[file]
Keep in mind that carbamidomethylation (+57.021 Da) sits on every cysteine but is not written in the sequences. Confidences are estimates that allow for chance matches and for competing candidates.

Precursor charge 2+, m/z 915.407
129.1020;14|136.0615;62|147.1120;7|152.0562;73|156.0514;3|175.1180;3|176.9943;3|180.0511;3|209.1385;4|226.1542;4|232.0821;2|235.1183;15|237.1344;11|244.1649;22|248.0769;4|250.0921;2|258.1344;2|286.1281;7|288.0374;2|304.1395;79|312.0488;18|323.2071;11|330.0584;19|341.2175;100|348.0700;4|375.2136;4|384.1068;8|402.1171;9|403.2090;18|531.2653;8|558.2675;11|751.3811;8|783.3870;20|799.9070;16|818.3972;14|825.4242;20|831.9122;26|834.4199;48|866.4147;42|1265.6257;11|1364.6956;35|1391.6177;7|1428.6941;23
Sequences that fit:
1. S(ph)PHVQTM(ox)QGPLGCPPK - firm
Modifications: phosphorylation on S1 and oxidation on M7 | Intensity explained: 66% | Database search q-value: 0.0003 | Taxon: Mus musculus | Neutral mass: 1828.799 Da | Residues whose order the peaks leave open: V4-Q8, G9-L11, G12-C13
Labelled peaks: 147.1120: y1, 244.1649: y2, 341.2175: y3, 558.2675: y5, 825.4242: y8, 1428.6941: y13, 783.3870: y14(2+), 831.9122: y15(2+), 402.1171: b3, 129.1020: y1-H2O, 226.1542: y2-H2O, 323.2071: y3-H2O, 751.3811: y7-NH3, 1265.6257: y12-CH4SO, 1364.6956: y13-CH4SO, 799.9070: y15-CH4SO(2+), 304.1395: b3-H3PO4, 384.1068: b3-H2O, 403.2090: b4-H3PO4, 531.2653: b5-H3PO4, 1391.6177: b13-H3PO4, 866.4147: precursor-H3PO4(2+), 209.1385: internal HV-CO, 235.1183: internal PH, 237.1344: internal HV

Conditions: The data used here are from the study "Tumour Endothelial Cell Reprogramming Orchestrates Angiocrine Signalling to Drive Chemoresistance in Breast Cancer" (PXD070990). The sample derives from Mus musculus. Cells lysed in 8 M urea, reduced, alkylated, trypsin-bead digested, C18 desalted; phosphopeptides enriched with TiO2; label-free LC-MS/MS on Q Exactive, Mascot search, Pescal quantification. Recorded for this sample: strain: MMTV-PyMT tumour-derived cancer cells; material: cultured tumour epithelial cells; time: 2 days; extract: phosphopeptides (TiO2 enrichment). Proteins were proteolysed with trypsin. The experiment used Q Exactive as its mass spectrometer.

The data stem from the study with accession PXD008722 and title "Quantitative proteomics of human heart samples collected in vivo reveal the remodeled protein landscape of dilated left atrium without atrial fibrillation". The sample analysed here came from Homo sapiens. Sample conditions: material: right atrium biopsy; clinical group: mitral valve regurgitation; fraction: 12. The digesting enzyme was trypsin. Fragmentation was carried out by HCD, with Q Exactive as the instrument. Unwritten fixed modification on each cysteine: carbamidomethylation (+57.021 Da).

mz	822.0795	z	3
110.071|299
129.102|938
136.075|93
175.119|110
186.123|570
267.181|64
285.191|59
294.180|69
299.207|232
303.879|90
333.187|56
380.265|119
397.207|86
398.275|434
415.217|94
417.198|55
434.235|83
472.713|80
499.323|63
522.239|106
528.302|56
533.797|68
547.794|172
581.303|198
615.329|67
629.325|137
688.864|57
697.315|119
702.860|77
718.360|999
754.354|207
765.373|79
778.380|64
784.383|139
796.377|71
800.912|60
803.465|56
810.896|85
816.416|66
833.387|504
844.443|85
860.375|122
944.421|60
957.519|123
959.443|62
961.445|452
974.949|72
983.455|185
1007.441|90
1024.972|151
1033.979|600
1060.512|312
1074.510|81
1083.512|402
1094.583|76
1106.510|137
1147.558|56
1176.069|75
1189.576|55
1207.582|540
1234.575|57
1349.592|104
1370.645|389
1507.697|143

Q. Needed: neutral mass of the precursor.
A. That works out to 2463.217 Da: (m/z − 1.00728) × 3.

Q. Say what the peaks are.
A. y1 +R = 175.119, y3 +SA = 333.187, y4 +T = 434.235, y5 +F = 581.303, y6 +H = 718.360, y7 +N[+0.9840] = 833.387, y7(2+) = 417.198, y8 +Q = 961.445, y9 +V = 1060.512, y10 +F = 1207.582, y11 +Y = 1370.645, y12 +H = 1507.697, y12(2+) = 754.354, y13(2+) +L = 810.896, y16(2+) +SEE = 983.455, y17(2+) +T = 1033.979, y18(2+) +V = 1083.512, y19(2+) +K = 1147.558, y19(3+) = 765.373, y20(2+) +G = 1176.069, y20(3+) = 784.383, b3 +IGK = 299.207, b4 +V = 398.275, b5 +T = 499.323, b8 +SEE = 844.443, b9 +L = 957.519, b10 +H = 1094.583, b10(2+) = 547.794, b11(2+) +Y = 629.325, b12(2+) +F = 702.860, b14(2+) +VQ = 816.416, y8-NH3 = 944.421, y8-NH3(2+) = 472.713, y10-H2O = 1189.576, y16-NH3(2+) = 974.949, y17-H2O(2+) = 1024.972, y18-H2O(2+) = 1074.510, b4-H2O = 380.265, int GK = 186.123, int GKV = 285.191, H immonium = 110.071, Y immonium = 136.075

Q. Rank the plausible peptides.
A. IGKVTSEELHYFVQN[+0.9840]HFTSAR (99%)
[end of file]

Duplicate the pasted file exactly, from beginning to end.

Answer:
Keep in mind that carbamidomethylation (+57.021 Da) sits on every cysteine but is not written in the sequences. Confidences are estimates that allow for chance matches and for competing candidates.

Precursor charge 2+, m/z 915.407
129.1020;14|136.0615;62|147.1120;7|152.0562;73|156.0514;3|175.1180;3|176.9943;3|180.0511;3|209.1385;4|226.1542;4|232.0821;2|235.1183;15|237.1344;11|244.1649;22|248.0769;4|250.0921;2|258.1344;2|286.1281;7|288.0374;2|304.1395;79|312.0488;18|323.2071;11|330.0584;19|341.2175;100|348.0700;4|375.2136;4|384.1068;8|402.1171;9|403.2090;18|531.2653;8|558.2675;11|751.3811;8|783.3870;20|799.9070;16|818.3972;14|825.4242;20|831.9122;26|834.4199;48|866.4147;42|1265.6257;11|1364.6956;35|1391.6177;7|1428.6941;23
Sequences that fit:
1. S(ph)PHVQTM(ox)QGPLGCPPK - firm
Modifications: phosphorylation on S1 and oxidation on M7 | Intensity explained: 66% | Database search q-value: 0.0003 | Taxon: Mus musculus | Neutral mass: 1828.799 Da | Residues whose order the peaks leave open: V4-Q8, G9-L11, G12-C13
Labelled peaks: 147.1120: y1, 244.1649: y2, 341.2175: y3, 558.2675: y5, 825.4242: y8, 1428.6941: y13, 783.3870: y14(2+), 831.9122: y15(2+), 402.1171: b3, 129.1020: y1-H2O, 226.1542: y2-H2O, 323.2071: y3-H2O, 751.3811: y7-NH3, 1265.6257: y12-CH4SO, 1364.6956: y13-CH4SO, 799.9070: y15-CH4SO(2+), 304.1395: b3-H3PO4, 384.1068: b3-H2O, 403.2090: b4-H3PO4, 531.2653: b5-H3PO4, 1391.6177: b13-H3PO4, 866.4147: precursor-H3PO4(2+), 209.1385: internal HV-CO, 235.1183: internal PH, 237.1344: internal HV

Conditions: The data used here are from the study "Tumour Endothelial Cell Reprogramming Orchestrates Angiocrine Signalling to Drive Chemoresistance in Breast Cancer" (PXD070990). The sample derives from Mus musculus. Cells lysed in 8 M urea, reduced, alkylated, trypsin-bead digested, C18 desalted; phosphopeptides enriched with TiO2; label-free LC-MS/MS on Q Exactive, Mascot search, Pescal quantification. Recorded for this sample: strain: MMTV-PyMT tumour-derived cancer cells; material: cultured tumour epithelial cells; time: 2 days; extract: phosphopeptides (TiO2 enrichment). Proteins were proteolysed with trypsin. The experiment used Q Exactive as its mass spectrometer.

The data stem from the study with accession PXD008722 and title "Quantitative proteomics of human heart samples collected in vivo reveal the remodeled protein landscape of dilated left atrium without atrial fibrillation". The sample analysed here came from Homo sapiens. Sample conditions: material: right atrium biopsy; clinical group: mitral valve regurgitation; fraction: 12. The digesting enzyme was trypsin. Fragmentation was carried out by HCD, with Q Exactive as the instrument. Unwritten fixed modification on each cysteine: carbamidomethylation (+57.021 Da).

mz	822.0795	z	3
110.071|299
129.102|938
136.075|93
175.119|110
186.123|570
267.181|64
285.191|59
294.180|69
299.207|232
303.879|90
333.187|56
380.265|119
397.207|86
398.275|434
415.217|94
417.198|55
434.235|83
472.713|80
499.323|63
522.239|106
528.302|56
533.797|68
547.794|172
581.303|198
615.329|67
629.325|137
688.864|57
697.315|119
702.860|77
718.360|999
754.354|207
765.373|79
778.380|64
784.383|139
796.377|71
800.912|60
803.465|56
810.896|85
816.416|66
833.387|504
844.443|85
860.375|122
944.421|60
957.519|123
959.443|62
961.445|452
974.949|72
983.455|185
1007.441|90
1024.972|151
1033.979|600
1060.512|312
1074.510|81
1083.512|402
1094.583|76
1106.510|137
1147.558|56
1176.069|75
1189.576|55
1207.582|540
1234.575|57
1349.592|104
1370.645|389
1507.697|143

Q. Needed: neutral mass of the precursor.
A. That works out to 2463.217 Da: (m/z − 1.00728) × 3.

Q. Say what the peaks are.
A. y1 +R = 175.119, y3 +SA = 333.187, y4 +T = 434.235, y5 +F = 581.303, y6 +H = 718.360, y7 +N[+0.9840] = 833.387, y7(2+) = 417.198, y8 +Q = 961.445, y9 +V = 1060.512, y10 +F = 1207.582, y11 +Y = 1370.645, y12 +H = 1507.697, y12(2+) = 754.354, y13(2+) +L = 810.896, y16(2+) +SEE = 983.455, y17(2+) +T = 1033.979, y18(2+) +V = 1083.512, y19(2+) +K = 1147.558, y19(3+) = 765.373, y20(2+) +G = 1176.069, y20(3+) = 784.383, b3 +IGK = 299.207, b4 +V = 398.275, b5 +T = 499.323, b8 +SEE = 844.443, b9 +L = 957.519, b10 +H = 1094.583, b10(2+) = 547.794, b11(2+) +Y = 629.325, b12(2+) +F = 702.860, b14(2+) +VQ = 816.416, y8-NH3 = 944.421, y8-NH3(2+) = 472.713, y10-H2O = 1189.576, y16-NH3(2+) = 974.949, y17-H2O(2+) = 1024.972, y18-H2O(2+) = 1074.510, b4-H2O = 380.265, int GK = 186.123, int GKV = 285.191, H immonium = 110.071, Y immonium = 136.075

Q. Rank the plausible peptides.
A. IGKVTSEELHYFVQN[+0.9840]HFTSAR (99%)